FLOWERS IS SELLING BRISKLY NOW A DAYS that All Souls and All Saints Day are being celebrated. People are flocking to the cemeteries to visit the graves of their loved ones. I am amused to note and see why there is a preoccupation for flowers as if the souls of the dead need flowers. I think that far from needing them, the souls have no need for these flowers and offering them flowers would not
even benefit them in the least possible ways. But why do people offer flowers for the dead? Well not really to comfort the dead but to comfort ourselves. To offer ourselves the reassurance that we remember the souls of our departed loved one's. I for one do not bring flowers to the tomb of my loved ones. I only lit a simple candle and I offer a sincere prayer for the peace and repose of the dead. The only way I can help and comfort the my departed loved one is to offer for them constant prayers. Our prayers for their repose are like droplets of cold waters. I remember one very popular passage in the Maccabees 12: 38-46 which says:
"Judas rallied his army and went to the city of Adullam. As the week was ending, they purified themselves according to custom and kept the sabbath there. On the following day, since the task had now become urgent, Judas and his men went to gather up the bodies of the slain and bury them with their kinsmen in their ancestral tombs.
But under the tunic of each of the dead they found amulets sacred to the idols of Jamnia, which the law forbids the Jews to wear. So it was clear to all that this was why these men had been slain. They all therefore praised the ways of the Lord, the just judge who brings to light the things that are hidden.
Turning to supplication, they prayed that the sinful deed might be fully blotted out. The noble Judas warned the soldiers to keep themselves free from sin, for they had seen with their own eyes what had happened because of the sin of those who had fallen. He then took up a collection among all his soldiers, amounting to two thousand silver drachmas, which he sent to Jerusalem to provide for an expiatory sacrifice.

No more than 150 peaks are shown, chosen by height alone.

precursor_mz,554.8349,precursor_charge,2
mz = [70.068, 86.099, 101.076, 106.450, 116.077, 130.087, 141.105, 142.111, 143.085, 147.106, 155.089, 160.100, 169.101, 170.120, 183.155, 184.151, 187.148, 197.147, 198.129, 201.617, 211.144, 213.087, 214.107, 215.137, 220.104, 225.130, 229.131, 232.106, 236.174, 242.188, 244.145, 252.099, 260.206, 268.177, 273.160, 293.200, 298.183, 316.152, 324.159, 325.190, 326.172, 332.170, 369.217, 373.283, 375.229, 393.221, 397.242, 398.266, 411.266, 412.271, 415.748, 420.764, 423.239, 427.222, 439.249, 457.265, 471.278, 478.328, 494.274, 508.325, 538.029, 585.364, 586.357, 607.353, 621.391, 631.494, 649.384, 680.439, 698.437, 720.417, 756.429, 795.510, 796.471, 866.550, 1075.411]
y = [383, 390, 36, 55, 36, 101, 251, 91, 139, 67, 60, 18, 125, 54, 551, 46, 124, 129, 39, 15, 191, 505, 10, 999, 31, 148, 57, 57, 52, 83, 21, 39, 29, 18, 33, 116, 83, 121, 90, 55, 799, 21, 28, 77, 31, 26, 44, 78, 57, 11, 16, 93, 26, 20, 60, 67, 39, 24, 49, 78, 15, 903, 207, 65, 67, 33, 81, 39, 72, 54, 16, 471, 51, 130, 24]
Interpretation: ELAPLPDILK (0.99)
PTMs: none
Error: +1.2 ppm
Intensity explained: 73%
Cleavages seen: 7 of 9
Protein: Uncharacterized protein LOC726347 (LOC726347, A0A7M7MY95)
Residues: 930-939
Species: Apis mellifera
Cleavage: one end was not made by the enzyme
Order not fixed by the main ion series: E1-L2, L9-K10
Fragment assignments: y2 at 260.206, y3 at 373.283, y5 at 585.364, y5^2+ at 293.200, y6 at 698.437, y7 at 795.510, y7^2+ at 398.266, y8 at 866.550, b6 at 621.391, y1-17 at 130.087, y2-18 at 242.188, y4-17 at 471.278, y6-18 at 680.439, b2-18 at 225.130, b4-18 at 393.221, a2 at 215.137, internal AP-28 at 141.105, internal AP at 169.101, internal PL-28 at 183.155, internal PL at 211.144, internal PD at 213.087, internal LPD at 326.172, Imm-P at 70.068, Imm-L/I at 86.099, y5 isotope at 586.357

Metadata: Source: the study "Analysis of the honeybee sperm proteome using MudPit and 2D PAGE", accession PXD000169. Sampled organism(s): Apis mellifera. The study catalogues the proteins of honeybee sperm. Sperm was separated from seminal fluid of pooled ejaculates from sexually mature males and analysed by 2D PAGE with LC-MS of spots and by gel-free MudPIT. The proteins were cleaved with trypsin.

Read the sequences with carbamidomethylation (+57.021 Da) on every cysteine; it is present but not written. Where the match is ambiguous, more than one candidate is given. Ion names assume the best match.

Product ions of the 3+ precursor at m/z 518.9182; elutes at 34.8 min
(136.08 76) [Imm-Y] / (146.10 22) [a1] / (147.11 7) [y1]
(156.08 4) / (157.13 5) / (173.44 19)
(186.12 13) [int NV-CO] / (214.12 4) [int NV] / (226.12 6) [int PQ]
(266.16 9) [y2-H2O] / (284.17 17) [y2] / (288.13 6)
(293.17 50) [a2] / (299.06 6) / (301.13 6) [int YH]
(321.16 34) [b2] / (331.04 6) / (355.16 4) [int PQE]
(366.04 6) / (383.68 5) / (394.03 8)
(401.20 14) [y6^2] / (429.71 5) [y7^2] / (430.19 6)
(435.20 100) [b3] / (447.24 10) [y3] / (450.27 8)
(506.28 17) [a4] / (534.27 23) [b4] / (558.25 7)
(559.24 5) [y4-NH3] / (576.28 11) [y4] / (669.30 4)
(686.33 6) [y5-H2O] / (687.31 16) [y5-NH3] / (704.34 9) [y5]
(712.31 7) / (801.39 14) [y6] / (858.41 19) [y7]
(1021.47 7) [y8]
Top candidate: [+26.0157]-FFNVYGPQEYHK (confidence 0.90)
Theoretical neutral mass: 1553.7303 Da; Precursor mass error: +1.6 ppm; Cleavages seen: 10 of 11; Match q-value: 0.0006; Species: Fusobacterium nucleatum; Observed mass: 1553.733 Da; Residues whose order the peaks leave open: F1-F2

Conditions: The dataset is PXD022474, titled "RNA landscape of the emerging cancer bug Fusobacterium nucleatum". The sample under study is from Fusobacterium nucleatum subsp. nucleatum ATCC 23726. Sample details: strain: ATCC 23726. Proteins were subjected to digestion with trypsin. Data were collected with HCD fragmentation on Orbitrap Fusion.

In doing this he acted in a very excellent and noble way, inasmuch as he had the resurrection of the dead in view; for if he were not expecting the fallen to rise again, it would have been useless and foolish to pray for them in death. But if he did this with a view to the splendid reward that awaits those who had gone to rest in godliness, it was a holy and pious thought. Thus he made atonement for the dead that they might be freed from this sin."
This is a beautiful passage from the Scriptures.
Here in this passage we could glean that even the ancient Jews the forbears of Christianity prayed for the souls of the dead and they have spouse the belief that somehow our prayers are propitiatory. In the Christian era we believe that our prayers for the dead when united completely with the propitiatory sacrifice of Christ on Calvary if effective in carrying out its objective.
Some people who do not share our faith may object to the idea that forgiveness is impossible after death. But we anchor our beliefs on the teachings of the Scriptures and in the way it was handed down to us by Sacred Tradition. If we would read the scripture further in Matthew 12:32 which runs this way and I quote: "And whosoever shall speak a word against the Son of man, it shall be forgiven him: but he that shall speak against the Holy Ghost, it shall not be forgiven him, neither in this world, nor in the world to come." Thus reading in between the lines and following simple logic, our Lord speaks of a forgiveness in the world to come. In this passage He was saying that the sin against the Holy Spirit cannot be forgiven in this life and in the life to come. Therefore Our Lord implied that there are sins that can be forgiven even in the after life except for the sin against the Holy Spirit.
Furthermore this idea is supported by many passages in the scripture like 1 Corinthians 3:11-15 where St. Paul tells us that in the afterlife the worth of our actions and works shall be proven.
It is but short-sighted to say that the dead don't need our prayers. We have to remember the many passages in the Scriptures that sometimes even the most wisest cannot comprehend, speaks of things beyond our understanding.
Thus it is a pious act to remember our dead, not only during All Souls day but also everyday as we pray. I found it comforting each time I visit the Church or in my personal prayers I always utter the short pious ejaculations I have learned since childhood which says "Eternal Rest grant unto them O Lord, and let Thy perpetual light shine upon, them. May they rest in Peace. Amen."
As we visit the graves and tombs of the dead, let us remember to say a prayer for them. Not only for our relatives but it is also a pious thing to pray for the most needy soul in purgatory, even if we do not know them personally.
ETERNAL REST grant unto them O Lord and Let Thy perpetual light shine upon them. May they rest in Peace. Amen.